I've started shooting a weekly 'Mystery Location' video--it's sort of a visual game. The video shows 'clues' of a Louisiana location and you get just over 20 seconds to guess where you think it is. Then you put your best guess in the Comments section below. So far it seems I've made these videos (this is the fourth one) WAY too easy for all of you savvy NOLA.com sharpies---most people are guessing correctly. Today may be a bit harder for some of you, maybe not.
Fort Jackson is over an hour southeast of New Orleans on La. 23, hard by the Mississippi River near Buras, in Plaquemines Parish. After the War of 1812, when it became obvious that the young United States needed to build real defenses, Congress appropriated $800,000 and identified 50 coastal sites in need of immediate fortification. Forty-two of these sites got built, and Fort Jackson was one of them. The construction took 10 years, from 1822-32. The fort has gone through several iterations.
Katie Blair loves Slime. She has made a bunch of the stuff, and shows us how to do it here in this video. All you need on hand to make your own batch is shaving cream, Elmer's Glue, food coloring and contact solution.
Muck Rack makes it simple to find people, tweets, or articles that mention any name, keyword, company, hashtag etc. We've compiled this guide to help you make the most of your search.
Selecting a term
Start searching tweets, articles from media outlets, articles mentioned in tweets, journalists'
names, titles and bios with some suggested searches:
Companies or Topics (e.g. iPhone, Microsoft)
Phrases (e.g. "cloud computing") — use quotes to keep the terms together
Twitter handles (e.g. @username) — returns those who have mentioned or replied to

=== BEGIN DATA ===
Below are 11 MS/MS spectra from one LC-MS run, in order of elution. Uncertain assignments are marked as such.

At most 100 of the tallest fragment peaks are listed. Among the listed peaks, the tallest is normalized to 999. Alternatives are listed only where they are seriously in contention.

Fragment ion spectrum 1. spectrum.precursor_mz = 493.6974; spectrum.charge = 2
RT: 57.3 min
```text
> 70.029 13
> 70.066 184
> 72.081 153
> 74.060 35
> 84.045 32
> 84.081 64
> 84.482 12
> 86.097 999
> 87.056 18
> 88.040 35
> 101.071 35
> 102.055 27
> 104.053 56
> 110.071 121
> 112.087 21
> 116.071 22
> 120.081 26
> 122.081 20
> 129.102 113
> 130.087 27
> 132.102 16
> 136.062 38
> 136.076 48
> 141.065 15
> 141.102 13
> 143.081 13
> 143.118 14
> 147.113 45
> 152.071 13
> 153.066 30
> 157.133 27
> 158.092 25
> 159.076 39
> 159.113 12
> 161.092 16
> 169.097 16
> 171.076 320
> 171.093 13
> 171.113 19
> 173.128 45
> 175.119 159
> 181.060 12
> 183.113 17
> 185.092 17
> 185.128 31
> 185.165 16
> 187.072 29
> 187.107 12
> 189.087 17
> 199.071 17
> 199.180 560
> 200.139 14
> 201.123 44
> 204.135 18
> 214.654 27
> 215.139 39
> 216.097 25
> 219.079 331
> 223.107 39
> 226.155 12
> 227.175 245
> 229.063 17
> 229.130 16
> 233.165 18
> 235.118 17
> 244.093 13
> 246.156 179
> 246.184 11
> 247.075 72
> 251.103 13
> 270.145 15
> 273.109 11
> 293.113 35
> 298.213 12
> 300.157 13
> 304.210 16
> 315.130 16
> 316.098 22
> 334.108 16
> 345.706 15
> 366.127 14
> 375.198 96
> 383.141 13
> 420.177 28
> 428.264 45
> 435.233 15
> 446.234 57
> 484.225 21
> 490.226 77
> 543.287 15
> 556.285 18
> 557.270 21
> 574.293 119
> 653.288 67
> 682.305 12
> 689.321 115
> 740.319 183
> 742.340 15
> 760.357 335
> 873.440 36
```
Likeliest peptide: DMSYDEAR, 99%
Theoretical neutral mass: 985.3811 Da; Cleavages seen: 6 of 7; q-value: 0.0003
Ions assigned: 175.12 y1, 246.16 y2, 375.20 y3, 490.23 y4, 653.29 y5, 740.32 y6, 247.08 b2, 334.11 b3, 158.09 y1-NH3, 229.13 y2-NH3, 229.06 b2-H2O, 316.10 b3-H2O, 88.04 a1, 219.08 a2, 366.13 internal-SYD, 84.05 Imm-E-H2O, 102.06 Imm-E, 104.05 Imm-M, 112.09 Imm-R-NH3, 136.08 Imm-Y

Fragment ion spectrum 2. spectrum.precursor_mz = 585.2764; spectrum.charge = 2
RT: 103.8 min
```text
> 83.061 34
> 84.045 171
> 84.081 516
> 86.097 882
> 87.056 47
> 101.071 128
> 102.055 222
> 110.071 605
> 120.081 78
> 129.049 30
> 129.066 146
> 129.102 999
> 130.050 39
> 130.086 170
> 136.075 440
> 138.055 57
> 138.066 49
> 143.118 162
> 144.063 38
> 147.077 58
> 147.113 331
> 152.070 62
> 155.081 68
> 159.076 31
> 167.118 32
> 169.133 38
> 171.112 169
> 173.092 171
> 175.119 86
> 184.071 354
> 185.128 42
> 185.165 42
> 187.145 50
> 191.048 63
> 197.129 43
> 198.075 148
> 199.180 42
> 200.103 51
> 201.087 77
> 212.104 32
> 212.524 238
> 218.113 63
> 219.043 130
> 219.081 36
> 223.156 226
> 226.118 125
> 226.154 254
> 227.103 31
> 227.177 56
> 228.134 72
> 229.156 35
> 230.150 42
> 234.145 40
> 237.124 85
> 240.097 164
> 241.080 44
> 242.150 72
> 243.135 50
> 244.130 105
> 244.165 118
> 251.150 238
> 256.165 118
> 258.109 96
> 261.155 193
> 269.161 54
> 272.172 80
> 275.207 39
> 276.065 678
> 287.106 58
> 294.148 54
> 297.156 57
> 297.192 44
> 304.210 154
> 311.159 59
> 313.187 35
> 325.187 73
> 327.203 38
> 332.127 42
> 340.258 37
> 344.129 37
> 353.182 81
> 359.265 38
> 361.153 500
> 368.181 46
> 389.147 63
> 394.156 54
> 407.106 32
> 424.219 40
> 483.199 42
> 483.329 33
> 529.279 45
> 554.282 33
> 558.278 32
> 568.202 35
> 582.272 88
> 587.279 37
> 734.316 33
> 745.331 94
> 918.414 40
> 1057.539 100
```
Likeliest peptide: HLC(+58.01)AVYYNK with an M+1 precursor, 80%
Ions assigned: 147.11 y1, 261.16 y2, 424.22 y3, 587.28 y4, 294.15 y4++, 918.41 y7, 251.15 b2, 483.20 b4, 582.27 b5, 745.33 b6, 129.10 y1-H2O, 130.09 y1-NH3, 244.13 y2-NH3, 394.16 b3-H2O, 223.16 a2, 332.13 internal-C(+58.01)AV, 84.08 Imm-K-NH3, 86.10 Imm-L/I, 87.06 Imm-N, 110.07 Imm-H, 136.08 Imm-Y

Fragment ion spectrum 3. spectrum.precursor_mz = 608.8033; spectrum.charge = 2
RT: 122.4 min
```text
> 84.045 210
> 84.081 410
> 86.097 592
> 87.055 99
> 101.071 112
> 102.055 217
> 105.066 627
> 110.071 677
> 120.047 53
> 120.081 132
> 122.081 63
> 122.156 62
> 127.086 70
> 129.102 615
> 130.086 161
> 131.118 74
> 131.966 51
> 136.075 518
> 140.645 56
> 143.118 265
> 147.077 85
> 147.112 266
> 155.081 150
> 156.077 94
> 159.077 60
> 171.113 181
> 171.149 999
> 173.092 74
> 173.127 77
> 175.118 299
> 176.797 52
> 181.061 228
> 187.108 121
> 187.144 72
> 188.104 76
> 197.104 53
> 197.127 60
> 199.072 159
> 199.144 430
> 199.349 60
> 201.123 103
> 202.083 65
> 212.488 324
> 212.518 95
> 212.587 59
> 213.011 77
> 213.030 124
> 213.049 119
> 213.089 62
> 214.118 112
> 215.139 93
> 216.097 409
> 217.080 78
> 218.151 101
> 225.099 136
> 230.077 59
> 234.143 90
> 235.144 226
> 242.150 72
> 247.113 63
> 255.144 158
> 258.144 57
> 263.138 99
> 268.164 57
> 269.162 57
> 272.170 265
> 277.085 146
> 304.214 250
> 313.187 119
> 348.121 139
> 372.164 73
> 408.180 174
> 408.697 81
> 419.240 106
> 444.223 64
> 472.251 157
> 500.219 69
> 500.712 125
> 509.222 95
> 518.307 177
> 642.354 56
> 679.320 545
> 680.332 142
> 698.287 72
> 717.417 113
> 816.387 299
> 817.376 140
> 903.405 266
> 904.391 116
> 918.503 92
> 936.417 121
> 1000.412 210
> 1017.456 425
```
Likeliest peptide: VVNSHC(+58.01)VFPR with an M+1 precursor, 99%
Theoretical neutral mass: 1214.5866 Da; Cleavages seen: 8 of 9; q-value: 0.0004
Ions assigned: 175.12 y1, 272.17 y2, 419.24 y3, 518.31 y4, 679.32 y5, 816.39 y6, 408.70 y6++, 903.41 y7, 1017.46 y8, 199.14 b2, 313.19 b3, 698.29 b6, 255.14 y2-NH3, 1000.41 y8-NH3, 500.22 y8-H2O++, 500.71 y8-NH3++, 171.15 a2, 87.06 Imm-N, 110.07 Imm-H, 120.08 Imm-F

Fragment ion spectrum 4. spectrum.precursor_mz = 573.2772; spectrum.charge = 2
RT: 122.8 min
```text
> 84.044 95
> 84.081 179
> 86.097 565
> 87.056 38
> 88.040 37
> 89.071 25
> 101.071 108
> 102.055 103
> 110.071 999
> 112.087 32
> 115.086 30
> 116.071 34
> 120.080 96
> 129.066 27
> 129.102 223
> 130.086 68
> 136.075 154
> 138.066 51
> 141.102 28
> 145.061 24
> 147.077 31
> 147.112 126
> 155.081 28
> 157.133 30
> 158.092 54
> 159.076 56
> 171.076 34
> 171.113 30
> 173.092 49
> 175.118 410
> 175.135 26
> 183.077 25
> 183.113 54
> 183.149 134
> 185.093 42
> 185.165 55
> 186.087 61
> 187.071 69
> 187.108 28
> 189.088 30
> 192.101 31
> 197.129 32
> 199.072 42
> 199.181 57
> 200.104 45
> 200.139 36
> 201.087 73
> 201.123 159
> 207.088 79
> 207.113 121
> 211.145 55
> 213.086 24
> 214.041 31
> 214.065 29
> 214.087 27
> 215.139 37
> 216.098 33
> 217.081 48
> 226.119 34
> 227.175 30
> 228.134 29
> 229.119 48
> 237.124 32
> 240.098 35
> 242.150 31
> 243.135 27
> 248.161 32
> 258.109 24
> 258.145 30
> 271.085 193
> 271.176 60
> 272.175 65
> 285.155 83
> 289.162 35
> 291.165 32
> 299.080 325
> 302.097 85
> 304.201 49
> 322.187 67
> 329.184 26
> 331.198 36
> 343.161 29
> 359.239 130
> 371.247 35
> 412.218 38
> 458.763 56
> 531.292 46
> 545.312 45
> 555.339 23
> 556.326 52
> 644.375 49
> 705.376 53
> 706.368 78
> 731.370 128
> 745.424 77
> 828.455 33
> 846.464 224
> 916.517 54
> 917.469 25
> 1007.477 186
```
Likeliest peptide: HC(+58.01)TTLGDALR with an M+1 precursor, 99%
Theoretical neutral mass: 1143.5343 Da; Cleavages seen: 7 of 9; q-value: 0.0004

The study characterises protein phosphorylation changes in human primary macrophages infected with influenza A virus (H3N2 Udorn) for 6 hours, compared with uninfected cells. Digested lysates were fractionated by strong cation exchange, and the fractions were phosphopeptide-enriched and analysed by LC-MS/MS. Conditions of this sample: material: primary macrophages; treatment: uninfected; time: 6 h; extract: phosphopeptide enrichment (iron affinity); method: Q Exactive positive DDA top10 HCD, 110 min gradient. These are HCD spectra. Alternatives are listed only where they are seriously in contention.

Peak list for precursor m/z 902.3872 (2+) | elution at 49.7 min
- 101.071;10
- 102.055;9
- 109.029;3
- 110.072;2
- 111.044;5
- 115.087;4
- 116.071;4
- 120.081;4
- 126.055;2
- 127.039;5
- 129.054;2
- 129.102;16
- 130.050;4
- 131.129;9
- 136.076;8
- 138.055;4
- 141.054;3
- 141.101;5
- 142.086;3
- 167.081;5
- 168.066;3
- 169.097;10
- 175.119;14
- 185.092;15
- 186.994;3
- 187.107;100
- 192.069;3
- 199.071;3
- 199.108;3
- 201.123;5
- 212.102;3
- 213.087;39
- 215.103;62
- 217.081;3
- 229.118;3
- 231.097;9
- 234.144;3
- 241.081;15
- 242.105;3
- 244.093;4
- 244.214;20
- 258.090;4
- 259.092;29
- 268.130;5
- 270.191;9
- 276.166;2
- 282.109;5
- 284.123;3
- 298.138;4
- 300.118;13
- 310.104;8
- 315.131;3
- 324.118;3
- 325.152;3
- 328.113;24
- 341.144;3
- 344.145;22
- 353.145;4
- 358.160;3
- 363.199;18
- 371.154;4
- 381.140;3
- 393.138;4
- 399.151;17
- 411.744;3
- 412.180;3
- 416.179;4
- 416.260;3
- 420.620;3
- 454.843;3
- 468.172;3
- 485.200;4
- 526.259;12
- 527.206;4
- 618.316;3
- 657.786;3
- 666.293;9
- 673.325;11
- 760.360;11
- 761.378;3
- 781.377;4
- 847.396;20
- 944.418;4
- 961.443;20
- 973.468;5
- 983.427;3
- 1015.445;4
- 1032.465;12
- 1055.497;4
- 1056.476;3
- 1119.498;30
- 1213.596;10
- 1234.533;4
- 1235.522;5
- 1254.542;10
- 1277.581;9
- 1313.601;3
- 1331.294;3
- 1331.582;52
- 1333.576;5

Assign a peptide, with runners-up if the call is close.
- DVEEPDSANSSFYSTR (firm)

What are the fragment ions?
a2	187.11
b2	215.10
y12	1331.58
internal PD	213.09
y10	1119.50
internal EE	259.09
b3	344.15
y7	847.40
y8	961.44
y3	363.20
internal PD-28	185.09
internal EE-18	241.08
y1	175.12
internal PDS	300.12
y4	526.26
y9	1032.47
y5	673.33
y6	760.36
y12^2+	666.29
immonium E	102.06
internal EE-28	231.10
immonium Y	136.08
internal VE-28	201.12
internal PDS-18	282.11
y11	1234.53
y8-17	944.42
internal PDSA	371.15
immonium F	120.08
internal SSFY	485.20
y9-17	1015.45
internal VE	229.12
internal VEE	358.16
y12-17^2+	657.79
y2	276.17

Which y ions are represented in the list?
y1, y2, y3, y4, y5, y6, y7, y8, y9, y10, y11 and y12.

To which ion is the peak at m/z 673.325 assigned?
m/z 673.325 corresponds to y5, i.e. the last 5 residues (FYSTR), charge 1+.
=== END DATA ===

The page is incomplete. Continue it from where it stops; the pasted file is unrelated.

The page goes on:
Names (e.g. "David Pogue")
Hashtags (e.g. #sxsw, #london2012)
Bio details (e.g. vegan, Olympics, father)
Muck Rack's Advanced Search allows for many boolean operators.
Find results that mention multiple specified terms, use AND or
+. For example, ensure each result contains both Elon Musk and Mark Zuckerberg by
searching Musk AND Zuckerberg or Musk + Zuckerberg.
Use the operators OR or , to broaden your search when you'd like either of
multiple terms to appear in results. (This is the default behavior of our search when no operators
are used). For example, results will contain either cake or cookie by searching cake OR cookie or cake,cookie
Use NOT or - to subtract results from your search. For
example, searching Disney will yield results about the Walt Disney Company as well as Walt Disney
World Resort. To exclude mentions of Disney World, search for Disney -World or Disney
When using one of these operators with a phrase, enclose it in quotation marks. For example, you can
find results about smartphones excluding Apple's iPhone 4S by searching smartphone -"iPhone
Exact case matching or punctuation
If you're searching for a brand name or keyword that relies on specific punctuation marks or capitalization, you can
find results that match your exact query by adding matchcase: before the keyword you're searching for, like matchcase:E*TRADE .
Use parentheses to separate multiple
boolean phrases. For example, to find journalists talking about having fun in Disney World or
Disneyland, search for ("disney world" OR disneyland) AND fun.
An asterisk can be used to search for any variation of a root word truncated by the asterisk. For example, searching for admin* will return results for administrator, administration, administer, administered, etc.
A near operator is an AND operator where you can control the distance between the words. You can vary the distance the near operation uses by adding a forward slash and number (between 0-99) such as strawberries NEAR/10 "whipped cream", which means the strawberries must exist within 10 words of "whipped cream".